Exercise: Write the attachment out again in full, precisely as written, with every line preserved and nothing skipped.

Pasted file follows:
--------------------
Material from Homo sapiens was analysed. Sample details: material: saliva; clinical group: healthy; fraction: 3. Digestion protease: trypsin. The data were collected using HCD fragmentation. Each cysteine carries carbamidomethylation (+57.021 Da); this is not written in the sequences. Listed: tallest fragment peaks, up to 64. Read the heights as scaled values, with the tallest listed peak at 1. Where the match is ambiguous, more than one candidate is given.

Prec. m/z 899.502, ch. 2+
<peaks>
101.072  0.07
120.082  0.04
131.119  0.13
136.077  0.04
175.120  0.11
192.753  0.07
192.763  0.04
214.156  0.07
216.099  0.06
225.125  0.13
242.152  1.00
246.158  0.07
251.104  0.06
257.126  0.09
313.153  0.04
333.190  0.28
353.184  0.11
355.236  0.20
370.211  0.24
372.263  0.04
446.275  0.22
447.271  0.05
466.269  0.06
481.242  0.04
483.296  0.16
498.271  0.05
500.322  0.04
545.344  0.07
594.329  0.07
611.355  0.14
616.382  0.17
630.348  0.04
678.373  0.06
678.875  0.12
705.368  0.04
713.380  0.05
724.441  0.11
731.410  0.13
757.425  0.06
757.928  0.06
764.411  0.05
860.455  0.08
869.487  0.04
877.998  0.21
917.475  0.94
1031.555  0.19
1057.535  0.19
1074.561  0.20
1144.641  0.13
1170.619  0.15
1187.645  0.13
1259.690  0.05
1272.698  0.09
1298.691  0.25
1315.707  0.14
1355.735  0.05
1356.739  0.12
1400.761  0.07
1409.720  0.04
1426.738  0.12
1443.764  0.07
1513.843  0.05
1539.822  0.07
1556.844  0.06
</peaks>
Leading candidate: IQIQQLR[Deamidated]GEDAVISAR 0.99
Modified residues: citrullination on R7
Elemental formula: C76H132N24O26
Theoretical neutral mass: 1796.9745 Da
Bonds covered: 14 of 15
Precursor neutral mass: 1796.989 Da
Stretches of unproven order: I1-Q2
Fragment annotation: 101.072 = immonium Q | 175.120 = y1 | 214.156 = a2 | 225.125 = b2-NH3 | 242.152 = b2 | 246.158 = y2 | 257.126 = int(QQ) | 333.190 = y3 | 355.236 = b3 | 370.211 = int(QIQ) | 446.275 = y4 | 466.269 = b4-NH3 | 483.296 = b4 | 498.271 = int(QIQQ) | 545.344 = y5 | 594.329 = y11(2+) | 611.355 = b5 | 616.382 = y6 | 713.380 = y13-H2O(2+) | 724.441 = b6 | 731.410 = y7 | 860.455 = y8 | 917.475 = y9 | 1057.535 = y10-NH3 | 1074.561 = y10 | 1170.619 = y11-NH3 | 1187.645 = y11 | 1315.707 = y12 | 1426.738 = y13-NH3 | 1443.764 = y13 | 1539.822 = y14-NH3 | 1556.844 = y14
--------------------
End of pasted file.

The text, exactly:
Material from Homo sapiens was analysed. Sample details: material: saliva; clinical group: healthy; fraction: 3. Digestion protease: trypsin. The data were collected using HCD fragmentation. Each cysteine carries carbamidomethylation (+57.021 Da); this is not written in the sequences. Listed: tallest fragment peaks, up to 64. Read the heights as scaled values, with the tallest listed peak at 1. Where the match is ambiguous, more than one candidate is given.

Prec. m/z 899.502, ch. 2+
<peaks>
101.072  0.07
120.082  0.04
131.119  0.13
136.077  0.04
175.120  0.11
192.753  0.07
192.763  0.04
214.156  0.07
216.099  0.06
225.125  0.13
242.152  1.00
246.158  0.07
251.104  0.06
257.126  0.09
313.153  0.04
333.190  0.28
353.184  0.11
355.236  0.20
370.211  0.24
372.263  0.04
446.275  0.22
447.271  0.05
466.269  0.06
481.242  0.04
483.296  0.16
498.271  0.05
500.322  0.04
545.344  0.07
594.329  0.07
611.355  0.14
616.382  0.17
630.348  0.04
678.373  0.06
678.875  0.12
705.368  0.04
713.380  0.05
724.441  0.11
731.410  0.13
757.425  0.06
757.928  0.06
764.411  0.05
860.455  0.08
869.487  0.04
877.998  0.21
917.475  0.94
1031.555  0.19
1057.535  0.19
1074.561  0.20
1144.641  0.13
1170.619  0.15
1187.645  0.13
1259.690  0.05
1272.698  0.09
1298.691  0.25
1315.707  0.14
1355.735  0.05
1356.739  0.12
1400.761  0.07
1409.720  0.04
1426.738  0.12
1443.764  0.07
1513.843  0.05
1539.822  0.07
1556.844  0.06
</peaks>
Leading candidate: IQIQQLR[Deamidated]GEDAVISAR 0.99
Modified residues: citrullination on R7
Elemental formula: C76H132N24O26
Theoretical neutral mass: 1796.9745 Da
Bonds covered: 14 of 15
Precursor neutral mass: 1796.989 Da
Stretches of unproven order: I1-Q2
Fragment annotation: 101.072 = immonium Q | 175.120 = y1 | 214.156 = a2 | 225.125 = b2-NH3 | 242.152 = b2 | 246.158 = y2 | 257.126 = int(QQ) | 333.190 = y3 | 355.236 = b3 | 370.211 = int(QIQ) | 446.275 = y4 | 466.269 = b4-NH3 | 483.296 = b4 | 498.271 = int(QIQQ) | 545.344 = y5 | 594.329 = y11(2+) | 611.355 = b5 | 616.382 = y6 | 713.380 = y13-H2O(2+) | 724.441 = b6 | 731.410 = y7 | 860.455 = y8 | 917.475 = y9 | 1057.535 = y10-NH3 | 1074.561 = y10 | 1170.619 = y11-NH3 | 1187.645 = y11 | 1315.707 = y12 | 1426.738 = y13-NH3 | 1443.764 = y13 | 1539.822 = y14-NH3 | 1556.844 = y14